Prime Minister Zaev was elected on a platform of building ‘One Society’. His attraction of 30-40,000 ethnic Albanian voters was both unprecedented and crucial to his breakthrough. It is still widely believed that Zaev, Foreign Minister Nikola Dimitrov, and Defense Minister Radmila Šekerinska are sincere in their goals of building an integrated, ‘just society’ in Macedonia, along with remediating the institutional rot and policy malpractice that led to Macedonia going from leader to laggard in the EU accession process. The issues of NATO and EU membership are clearly the most evident priorities for the government.
Zaev’s efforts on this front have already achieved results with Bulgaria (a member of both NATO and the EU). He and his Bulgarian counterpart Boyko Borissov signed a friendship treaty last year in a move designed to end years of diplomatic wrangling and boost Macedonia’s integration ambitions. Protests in both Greece and Macedonia against a bilateral accommodation on the 27-year running ‘name issue’ have complicated, but not derailed, these efforts.
At the same time, I also recognise the creeping doubt and malaise I heard and felt in post-Orange Revolution Ukraine. As with Yushchenko’s poisoning, emblematic crimes and unsolved mysteries under the Gruevski regime continue to haunt Macedonia’s politics. While there are numerous examples, including the ‘Monster’ and ‘Sopot’ cases, I will highlight a singular – and, I believe, pivotal – one: the firefight in Kumanovo, on May 9 2015, between the Macedonian police and army and Albanian militants which left 8 police officers and 10 Albanians dead.
While a court convicted 33 of 37 defendants in early November 2017 for what happened (most of them with long prison sentences for charges of terrorism) nobody I have spoken to – including government officials – believes that this is the full story. Nor is there any evident Western appetite for an independent commission to investigate the matter further. This is despite the EU Enlargement Commissioner, Johannes Hahn, calling for one on the day of the incident.
The issue is perhaps emblematic of the challenge facing the Zaev government. The EU – and not only the EU – clearly has no appetite for uncovering and airing the full story of what occurred in Kumanovo back in 2015. But this reluctance is embedded in a wider disposition to dissuade the Macedonian government from proceeding assertively on justice reform, and the review of unsolved cases. The potential disruption that addressing difficult issues and uncovering old skeletons would likely bring would, it is feared, impede the ability to ‘declare progress’. And in its pent-up hunger for external validation, the Zaev government is assenting: it is effectively outsourcing the steering of the country’s democratic transition to the EU, rather than making it a priority to demonstrate its own substantive accountability to Macedonia’s people. This is a grave mistake. The EU will settle for – indeed insist upon – far less than the majority of citizens of Macedonia desire: systemic change and justice.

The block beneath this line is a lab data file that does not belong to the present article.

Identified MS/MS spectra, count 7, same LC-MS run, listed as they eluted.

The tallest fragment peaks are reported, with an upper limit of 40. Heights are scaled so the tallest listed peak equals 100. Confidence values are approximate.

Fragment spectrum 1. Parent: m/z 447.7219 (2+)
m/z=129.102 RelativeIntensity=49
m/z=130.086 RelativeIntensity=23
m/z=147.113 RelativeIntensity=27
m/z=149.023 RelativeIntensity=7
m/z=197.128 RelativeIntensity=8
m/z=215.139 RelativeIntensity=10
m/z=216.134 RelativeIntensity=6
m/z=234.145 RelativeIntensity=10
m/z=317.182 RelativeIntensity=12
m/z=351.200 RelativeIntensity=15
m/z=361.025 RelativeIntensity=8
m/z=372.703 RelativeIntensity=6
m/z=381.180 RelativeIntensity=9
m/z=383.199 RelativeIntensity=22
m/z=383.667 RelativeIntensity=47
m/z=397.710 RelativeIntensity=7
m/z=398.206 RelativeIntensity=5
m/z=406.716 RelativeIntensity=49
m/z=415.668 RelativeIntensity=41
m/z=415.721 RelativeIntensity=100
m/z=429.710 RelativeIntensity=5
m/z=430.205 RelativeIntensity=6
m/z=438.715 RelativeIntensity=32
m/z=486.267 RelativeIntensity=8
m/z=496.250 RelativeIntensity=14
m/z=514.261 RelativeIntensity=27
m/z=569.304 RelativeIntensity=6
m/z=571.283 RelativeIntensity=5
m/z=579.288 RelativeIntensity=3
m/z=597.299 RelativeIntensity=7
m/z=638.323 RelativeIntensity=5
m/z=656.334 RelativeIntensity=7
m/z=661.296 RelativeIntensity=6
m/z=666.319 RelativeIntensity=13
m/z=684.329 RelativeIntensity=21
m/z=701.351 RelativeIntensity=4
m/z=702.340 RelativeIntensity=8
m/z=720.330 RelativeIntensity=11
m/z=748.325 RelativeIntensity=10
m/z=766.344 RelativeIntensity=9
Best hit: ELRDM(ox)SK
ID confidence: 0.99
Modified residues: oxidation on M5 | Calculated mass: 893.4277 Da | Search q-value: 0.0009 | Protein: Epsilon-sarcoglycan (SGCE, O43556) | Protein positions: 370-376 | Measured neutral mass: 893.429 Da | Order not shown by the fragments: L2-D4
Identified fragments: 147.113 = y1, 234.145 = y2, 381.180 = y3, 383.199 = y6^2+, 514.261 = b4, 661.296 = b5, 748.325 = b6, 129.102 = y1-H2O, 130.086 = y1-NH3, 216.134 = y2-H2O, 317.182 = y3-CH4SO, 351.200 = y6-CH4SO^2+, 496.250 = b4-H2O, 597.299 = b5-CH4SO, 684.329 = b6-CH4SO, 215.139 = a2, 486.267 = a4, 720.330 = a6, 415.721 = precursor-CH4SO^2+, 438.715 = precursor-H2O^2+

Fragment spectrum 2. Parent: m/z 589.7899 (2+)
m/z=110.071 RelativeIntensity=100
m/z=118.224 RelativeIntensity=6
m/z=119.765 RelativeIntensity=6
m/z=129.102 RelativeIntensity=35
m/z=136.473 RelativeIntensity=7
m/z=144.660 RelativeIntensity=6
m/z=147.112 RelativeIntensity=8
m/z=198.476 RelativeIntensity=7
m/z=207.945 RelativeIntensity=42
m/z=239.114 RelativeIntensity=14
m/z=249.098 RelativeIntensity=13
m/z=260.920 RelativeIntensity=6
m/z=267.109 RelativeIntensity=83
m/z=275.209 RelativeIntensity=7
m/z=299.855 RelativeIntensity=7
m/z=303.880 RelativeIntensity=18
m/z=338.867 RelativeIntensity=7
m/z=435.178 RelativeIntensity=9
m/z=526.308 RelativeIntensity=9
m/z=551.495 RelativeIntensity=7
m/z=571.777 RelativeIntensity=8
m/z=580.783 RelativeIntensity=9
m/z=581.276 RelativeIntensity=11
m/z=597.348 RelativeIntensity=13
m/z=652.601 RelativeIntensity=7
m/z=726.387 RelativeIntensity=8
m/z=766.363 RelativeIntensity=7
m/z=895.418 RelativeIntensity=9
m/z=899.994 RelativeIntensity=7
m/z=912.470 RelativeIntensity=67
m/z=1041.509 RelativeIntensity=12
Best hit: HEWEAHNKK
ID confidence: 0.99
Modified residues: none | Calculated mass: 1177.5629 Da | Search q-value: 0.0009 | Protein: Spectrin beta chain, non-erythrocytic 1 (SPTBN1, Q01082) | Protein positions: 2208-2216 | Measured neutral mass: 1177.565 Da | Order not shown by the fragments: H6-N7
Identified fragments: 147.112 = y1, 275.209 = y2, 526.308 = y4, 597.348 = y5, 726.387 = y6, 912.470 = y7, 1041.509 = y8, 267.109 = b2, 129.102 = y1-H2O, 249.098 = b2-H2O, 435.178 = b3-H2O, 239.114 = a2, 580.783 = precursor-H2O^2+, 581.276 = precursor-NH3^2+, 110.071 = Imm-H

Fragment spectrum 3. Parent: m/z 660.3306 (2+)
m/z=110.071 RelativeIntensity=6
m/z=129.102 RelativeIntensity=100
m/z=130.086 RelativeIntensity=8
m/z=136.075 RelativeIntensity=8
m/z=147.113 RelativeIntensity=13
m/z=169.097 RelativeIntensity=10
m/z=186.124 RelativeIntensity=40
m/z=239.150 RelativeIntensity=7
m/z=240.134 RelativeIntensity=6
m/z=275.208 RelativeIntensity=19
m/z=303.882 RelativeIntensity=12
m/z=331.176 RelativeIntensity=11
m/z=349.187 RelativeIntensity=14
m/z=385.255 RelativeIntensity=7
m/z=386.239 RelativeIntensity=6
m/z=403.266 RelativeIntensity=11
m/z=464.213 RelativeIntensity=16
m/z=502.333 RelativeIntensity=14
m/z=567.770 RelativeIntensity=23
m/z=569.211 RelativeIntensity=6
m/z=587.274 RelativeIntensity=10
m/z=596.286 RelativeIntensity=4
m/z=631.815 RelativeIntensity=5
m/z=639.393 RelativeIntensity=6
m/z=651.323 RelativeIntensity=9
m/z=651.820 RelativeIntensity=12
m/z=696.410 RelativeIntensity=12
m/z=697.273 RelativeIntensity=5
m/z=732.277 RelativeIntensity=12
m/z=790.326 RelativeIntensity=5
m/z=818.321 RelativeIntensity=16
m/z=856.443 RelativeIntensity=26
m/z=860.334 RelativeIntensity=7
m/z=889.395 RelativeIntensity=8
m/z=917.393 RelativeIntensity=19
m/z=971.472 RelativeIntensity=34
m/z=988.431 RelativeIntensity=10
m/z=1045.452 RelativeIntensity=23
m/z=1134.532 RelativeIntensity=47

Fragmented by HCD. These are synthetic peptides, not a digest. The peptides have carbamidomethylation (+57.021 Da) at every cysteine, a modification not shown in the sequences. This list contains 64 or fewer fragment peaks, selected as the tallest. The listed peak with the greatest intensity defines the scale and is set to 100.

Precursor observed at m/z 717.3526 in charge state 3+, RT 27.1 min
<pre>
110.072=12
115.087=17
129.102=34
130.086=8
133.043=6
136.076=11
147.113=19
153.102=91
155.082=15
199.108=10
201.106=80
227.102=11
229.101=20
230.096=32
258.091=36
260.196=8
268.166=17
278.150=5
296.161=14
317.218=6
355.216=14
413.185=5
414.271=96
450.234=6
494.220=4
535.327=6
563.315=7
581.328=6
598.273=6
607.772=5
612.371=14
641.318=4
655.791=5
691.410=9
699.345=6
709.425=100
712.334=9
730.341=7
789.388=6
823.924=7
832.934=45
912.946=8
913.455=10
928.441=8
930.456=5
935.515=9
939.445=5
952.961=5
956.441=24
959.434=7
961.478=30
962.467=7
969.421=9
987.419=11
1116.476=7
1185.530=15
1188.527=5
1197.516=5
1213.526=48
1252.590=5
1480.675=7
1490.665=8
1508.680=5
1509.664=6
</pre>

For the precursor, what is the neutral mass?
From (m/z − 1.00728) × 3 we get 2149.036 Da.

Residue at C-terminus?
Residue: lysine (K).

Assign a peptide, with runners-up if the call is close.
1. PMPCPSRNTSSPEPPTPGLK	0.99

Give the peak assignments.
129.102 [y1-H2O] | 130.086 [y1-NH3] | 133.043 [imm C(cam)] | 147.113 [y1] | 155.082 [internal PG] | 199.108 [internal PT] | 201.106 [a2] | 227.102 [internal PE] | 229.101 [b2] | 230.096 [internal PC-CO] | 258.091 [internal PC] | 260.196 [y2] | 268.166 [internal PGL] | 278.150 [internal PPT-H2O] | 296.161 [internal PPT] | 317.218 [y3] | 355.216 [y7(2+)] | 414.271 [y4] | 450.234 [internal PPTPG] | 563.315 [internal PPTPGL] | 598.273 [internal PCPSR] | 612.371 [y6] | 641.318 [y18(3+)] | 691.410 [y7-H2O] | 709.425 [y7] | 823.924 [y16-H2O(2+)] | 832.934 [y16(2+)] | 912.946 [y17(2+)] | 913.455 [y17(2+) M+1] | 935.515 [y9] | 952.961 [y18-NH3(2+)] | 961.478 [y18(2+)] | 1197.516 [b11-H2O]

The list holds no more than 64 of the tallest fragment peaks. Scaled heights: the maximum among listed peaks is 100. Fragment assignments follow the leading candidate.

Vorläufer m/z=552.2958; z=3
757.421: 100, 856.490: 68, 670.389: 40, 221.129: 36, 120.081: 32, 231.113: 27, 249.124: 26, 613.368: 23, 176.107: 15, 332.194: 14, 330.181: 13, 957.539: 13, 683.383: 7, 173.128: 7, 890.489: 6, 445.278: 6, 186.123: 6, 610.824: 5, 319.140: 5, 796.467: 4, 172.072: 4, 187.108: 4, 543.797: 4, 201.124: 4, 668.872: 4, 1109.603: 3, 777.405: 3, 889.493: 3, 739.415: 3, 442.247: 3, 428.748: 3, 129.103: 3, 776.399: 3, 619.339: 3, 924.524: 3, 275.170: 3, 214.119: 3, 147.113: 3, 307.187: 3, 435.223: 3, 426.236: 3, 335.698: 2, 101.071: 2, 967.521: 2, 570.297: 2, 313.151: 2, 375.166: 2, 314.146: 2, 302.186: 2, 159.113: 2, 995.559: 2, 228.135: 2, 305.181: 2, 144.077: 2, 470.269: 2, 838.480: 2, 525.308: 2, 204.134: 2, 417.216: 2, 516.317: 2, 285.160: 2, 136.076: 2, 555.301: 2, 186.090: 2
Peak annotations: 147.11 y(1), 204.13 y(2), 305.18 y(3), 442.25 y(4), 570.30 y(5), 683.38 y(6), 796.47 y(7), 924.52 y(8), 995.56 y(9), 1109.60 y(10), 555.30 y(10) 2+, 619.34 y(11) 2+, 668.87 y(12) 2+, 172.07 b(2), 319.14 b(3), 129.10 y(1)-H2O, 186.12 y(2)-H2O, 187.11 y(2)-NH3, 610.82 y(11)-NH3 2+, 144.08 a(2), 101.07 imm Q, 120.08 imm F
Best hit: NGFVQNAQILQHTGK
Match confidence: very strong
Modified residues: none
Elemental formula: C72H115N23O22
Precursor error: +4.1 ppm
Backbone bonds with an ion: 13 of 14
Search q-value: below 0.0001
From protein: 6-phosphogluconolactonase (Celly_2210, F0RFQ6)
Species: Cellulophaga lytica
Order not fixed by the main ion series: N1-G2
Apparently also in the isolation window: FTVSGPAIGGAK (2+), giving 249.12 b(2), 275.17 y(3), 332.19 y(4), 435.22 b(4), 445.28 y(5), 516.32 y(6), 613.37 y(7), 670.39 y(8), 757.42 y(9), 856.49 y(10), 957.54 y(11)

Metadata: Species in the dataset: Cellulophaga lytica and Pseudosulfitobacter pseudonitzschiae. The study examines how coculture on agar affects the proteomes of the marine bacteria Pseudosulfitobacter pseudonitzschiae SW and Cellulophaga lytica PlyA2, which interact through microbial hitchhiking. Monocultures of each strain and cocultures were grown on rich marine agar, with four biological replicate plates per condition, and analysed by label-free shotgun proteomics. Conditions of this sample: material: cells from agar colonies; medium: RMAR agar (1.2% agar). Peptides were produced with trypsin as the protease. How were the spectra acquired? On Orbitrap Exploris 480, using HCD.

The EU will settle for – indeed insist upon – far less than the majority of citizens of Macedonia desire: systemic change and justice.
Adhering to the EU’s prescriptions to the exclusion of domestic priorities reflects a vulnerability that contemporary Macedonia shares with 2005 Ukraine. As several people underscored in interviews, while Gruevski may have perfected the use of public politics for personal gain in Macedonia, he hardly invented it. And furthermore, he didn’t do it alone. His junior – but essential – partner was the Albanian DUI party, which was the initially reluctant partner (at least from Ali Ahmeti’s perspective) of the SDSM to form the Zaev government. The impression a cynic could draw from this partnership, reinforced in local elections last October, is that the SDSM doesn’t want to change the system, but control it.